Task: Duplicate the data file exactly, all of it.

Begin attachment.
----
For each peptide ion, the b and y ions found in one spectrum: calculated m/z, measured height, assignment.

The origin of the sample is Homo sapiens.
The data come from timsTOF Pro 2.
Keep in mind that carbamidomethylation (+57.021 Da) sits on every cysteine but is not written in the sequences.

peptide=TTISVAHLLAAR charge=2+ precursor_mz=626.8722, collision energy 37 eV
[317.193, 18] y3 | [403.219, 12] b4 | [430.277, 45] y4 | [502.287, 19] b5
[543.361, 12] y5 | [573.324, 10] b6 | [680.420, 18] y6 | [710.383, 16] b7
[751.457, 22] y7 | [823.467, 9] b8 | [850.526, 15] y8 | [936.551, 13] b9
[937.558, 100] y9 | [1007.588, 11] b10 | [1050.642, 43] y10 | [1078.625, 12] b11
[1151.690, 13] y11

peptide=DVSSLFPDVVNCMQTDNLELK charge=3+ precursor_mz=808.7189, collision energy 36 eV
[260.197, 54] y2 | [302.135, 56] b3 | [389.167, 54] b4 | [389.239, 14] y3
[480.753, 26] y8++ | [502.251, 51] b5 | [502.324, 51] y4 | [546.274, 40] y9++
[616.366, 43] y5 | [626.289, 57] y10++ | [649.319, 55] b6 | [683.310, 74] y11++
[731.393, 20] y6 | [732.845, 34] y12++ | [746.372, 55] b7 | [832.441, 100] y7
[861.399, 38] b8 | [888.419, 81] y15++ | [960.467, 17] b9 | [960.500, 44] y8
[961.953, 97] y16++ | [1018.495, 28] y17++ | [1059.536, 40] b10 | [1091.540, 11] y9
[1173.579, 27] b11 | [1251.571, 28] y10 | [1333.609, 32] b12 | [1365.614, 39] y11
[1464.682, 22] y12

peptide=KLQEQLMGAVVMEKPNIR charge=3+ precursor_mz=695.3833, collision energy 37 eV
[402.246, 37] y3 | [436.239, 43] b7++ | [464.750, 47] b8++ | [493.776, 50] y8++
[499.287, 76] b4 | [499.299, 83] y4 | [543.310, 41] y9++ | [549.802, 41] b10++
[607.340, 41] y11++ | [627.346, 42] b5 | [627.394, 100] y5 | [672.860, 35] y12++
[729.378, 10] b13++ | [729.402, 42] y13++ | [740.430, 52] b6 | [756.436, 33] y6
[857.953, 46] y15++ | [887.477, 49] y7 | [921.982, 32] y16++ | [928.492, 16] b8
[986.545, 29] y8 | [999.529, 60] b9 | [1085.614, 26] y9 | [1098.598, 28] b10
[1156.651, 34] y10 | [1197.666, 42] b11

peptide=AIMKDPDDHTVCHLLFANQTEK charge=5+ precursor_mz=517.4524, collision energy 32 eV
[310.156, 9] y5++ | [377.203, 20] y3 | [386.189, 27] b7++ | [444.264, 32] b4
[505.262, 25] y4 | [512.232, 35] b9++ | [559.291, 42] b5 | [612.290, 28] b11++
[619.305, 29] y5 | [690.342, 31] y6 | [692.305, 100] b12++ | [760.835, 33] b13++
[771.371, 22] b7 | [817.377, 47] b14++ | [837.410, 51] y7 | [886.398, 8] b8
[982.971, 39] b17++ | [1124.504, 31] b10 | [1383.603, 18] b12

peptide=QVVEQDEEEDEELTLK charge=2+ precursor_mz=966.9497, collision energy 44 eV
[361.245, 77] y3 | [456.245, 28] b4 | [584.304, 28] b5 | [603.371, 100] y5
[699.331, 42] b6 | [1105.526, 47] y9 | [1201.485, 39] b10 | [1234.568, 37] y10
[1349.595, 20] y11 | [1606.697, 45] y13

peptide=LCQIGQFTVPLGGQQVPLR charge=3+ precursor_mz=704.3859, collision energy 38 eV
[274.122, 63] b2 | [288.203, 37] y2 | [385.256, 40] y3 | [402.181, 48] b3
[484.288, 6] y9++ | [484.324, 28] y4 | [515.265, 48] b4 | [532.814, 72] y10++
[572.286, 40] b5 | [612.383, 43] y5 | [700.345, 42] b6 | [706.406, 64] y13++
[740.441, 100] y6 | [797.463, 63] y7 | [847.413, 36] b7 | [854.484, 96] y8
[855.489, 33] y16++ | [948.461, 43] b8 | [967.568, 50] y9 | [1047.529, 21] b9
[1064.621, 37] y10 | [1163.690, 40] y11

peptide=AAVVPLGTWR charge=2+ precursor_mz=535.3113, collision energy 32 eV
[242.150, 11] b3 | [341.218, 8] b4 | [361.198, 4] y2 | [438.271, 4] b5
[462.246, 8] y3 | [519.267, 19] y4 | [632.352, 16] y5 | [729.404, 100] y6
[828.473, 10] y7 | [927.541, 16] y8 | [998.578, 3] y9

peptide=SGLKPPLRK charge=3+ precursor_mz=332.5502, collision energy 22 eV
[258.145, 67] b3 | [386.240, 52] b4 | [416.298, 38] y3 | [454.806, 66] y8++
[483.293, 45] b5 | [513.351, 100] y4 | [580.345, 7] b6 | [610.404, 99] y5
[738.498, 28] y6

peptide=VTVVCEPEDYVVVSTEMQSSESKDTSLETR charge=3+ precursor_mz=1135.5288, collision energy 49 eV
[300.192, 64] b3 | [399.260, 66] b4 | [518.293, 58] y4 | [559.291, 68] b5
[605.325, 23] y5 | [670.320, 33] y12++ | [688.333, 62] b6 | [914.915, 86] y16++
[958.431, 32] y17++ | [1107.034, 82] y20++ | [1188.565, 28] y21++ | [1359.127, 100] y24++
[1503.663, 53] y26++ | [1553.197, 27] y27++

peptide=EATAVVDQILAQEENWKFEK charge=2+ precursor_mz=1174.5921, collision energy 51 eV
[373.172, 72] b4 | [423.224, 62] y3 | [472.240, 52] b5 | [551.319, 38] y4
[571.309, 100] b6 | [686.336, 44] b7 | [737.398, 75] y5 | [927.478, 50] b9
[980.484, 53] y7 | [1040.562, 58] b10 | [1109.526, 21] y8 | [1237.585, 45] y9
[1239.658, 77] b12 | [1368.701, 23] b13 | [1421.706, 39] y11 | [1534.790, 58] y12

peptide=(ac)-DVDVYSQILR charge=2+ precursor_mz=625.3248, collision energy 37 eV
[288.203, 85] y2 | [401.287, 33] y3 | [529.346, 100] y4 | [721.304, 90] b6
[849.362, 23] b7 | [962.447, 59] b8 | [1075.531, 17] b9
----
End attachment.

For each peptide ion, the b and y ions found in one spectrum: calculated m/z, measured height, assignment.

The origin of the sample is Homo sapiens.
The data come from timsTOF Pro 2.
Keep in mind that carbamidomethylation (+57.021 Da) sits on every cysteine but is not written in the sequences.

peptide=TTISVAHLLAAR charge=2+ precursor_mz=626.8722, collision energy 37 eV
[317.193, 18] y3 | [403.219, 12] b4 | [430.277, 45] y4 | [502.287, 19] b5
[543.361, 12] y5 | [573.324, 10] b6 | [680.420, 18] y6 | [710.383, 16] b7
[751.457, 22] y7 | [823.467, 9] b8 | [850.526, 15] y8 | [936.551, 13] b9
[937.558, 100] y9 | [1007.588, 11] b10 | [1050.642, 43] y10 | [1078.625, 12] b11
[1151.690, 13] y11

peptide=DVSSLFPDVVNCMQTDNLELK charge=3+ precursor_mz=808.7189, collision energy 36 eV
[260.197, 54] y2 | [302.135, 56] b3 | [389.167, 54] b4 | [389.239, 14] y3
[480.753, 26] y8++ | [502.251, 51] b5 | [502.324, 51] y4 | [546.274, 40] y9++
[616.366, 43] y5 | [626.289, 57] y10++ | [649.319, 55] b6 | [683.310, 74] y11++
[731.393, 20] y6 | [732.845, 34] y12++ | [746.372, 55] b7 | [832.441, 100] y7
[861.399, 38] b8 | [888.419, 81] y15++ | [960.467, 17] b9 | [960.500, 44] y8
[961.953, 97] y16++ | [1018.495, 28] y17++ | [1059.536, 40] b10 | [1091.540, 11] y9
[1173.579, 27] b11 | [1251.571, 28] y10 | [1333.609, 32] b12 | [1365.614, 39] y11
[1464.682, 22] y12

peptide=KLQEQLMGAVVMEKPNIR charge=3+ precursor_mz=695.3833, collision energy 37 eV
[402.246, 37] y3 | [436.239, 43] b7++ | [464.750, 47] b8++ | [493.776, 50] y8++
[499.287, 76] b4 | [499.299, 83] y4 | [543.310, 41] y9++ | [549.802, 41] b10++
[607.340, 41] y11++ | [627.346, 42] b5 | [627.394, 100] y5 | [672.860, 35] y12++
[729.378, 10] b13++ | [729.402, 42] y13++ | [740.430, 52] b6 | [756.436, 33] y6
[857.953, 46] y15++ | [887.477, 49] y7 | [921.982, 32] y16++ | [928.492, 16] b8
[986.545, 29] y8 | [999.529, 60] b9 | [1085.614, 26] y9 | [1098.598, 28] b10
[1156.651, 34] y10 | [1197.666, 42] b11

peptide=AIMKDPDDHTVCHLLFANQTEK charge=5+ precursor_mz=517.4524, collision energy 32 eV
[310.156, 9] y5++ | [377.203, 20] y3 | [386.189, 27] b7++ | [444.264, 32] b4
[505.262, 25] y4 | [512.232, 35] b9++ | [559.291, 42] b5 | [612.290, 28] b11++
[619.305, 29] y5 | [690.342, 31] y6 | [692.305, 100] b12++ | [760.835, 33] b13++
[771.371, 22] b7 | [817.377, 47] b14++ | [837.410, 51] y7 | [886.398, 8] b8
[982.971, 39] b17++ | [1124.504, 31] b10 | [1383.603, 18] b12

peptide=QVVEQDEEEDEELTLK charge=2+ precursor_mz=966.9497, collision energy 44 eV
[361.245, 77] y3 | [456.245, 28] b4 | [584.304, 28] b5 | [603.371, 100] y5
[699.331, 42] b6 | [1105.526, 47] y9 | [1201.485, 39] b10 | [1234.568, 37] y10
[1349.595, 20] y11 | [1606.697, 45] y13

peptide=LCQIGQFTVPLGGQQVPLR charge=3+ precursor_mz=704.3859, collision energy 38 eV
[274.122, 63] b2 | [288.203, 37] y2 | [385.256, 40] y3 | [402.181, 48] b3
[484.288, 6] y9++ | [484.324, 28] y4 | [515.265, 48] b4 | [532.814, 72] y10++
[572.286, 40] b5 | [612.383, 43] y5 | [700.345, 42] b6 | [706.406, 64] y13++
[740.441, 100] y6 | [797.463, 63] y7 | [847.413, 36] b7 | [854.484, 96] y8
[855.489, 33] y16++ | [948.461, 43] b8 | [967.568, 50] y9 | [1047.529, 21] b9
[1064.621, 37] y10 | [1163.690, 40] y11

peptide=AAVVPLGTWR charge=2+ precursor_mz=535.3113, collision energy 32 eV
[242.150, 11] b3 | [341.218, 8] b4 | [361.198, 4] y2 | [438.271, 4] b5
[462.246, 8] y3 | [519.267, 19] y4 | [632.352, 16] y5 | [729.404, 100] y6
[828.473, 10] y7 | [927.541, 16] y8 | [998.578, 3] y9

peptide=SGLKPPLRK charge=3+ precursor_mz=332.5502, collision energy 22 eV
[258.145, 67] b3 | [386.240, 52] b4 | [416.298, 38] y3 | [454.806, 66] y8++
[483.293, 45] b5 | [513.351, 100] y4 | [580.345, 7] b6 | [610.404, 99] y5
[738.498, 28] y6

peptide=VTVVCEPEDYVVVSTEMQSSESKDTSLETR charge=3+ precursor_mz=1135.5288, collision energy 49 eV
[300.192, 64] b3 | [399.260, 66] b4 | [518.293, 58] y4 | [559.291, 68] b5
[605.325, 23] y5 | [670.320, 33] y12++ | [688.333, 62] b6 | [914.915, 86] y16++
[958.431, 32] y17++ | [1107.034, 82] y20++ | [1188.565, 28] y21++ | [1359.127, 100] y24++
[1503.663, 53] y26++ | [1553.197, 27] y27++

peptide=EATAVVDQILAQEENWKFEK charge=2+ precursor_mz=1174.5921, collision energy 51 eV
[373.172, 72] b4 | [423.224, 62] y3 | [472.240, 52] b5 | [551.319, 38] y4
[571.309, 100] b6 | [686.336, 44] b7 | [737.398, 75] y5 | [927.478, 50] b9
[980.484, 53] y7 | [1040.562, 58] b10 | [1109.526, 21] y8 | [1237.585, 45] y9
[1239.658, 77] b12 | [1368.701, 23] b13 | [1421.706, 39] y11 | [1534.790, 58] y12

peptide=(ac)-DVDVYSQILR charge=2+ precursor_mz=625.3248, collision energy 37 eV
[288.203, 85] y2 | [401.287, 33] y3 | [529.346, 100] y4 | [721.304, 90] b6
[849.362, 23] b7 | [962.447, 59] b8 | [1075.531, 17] b9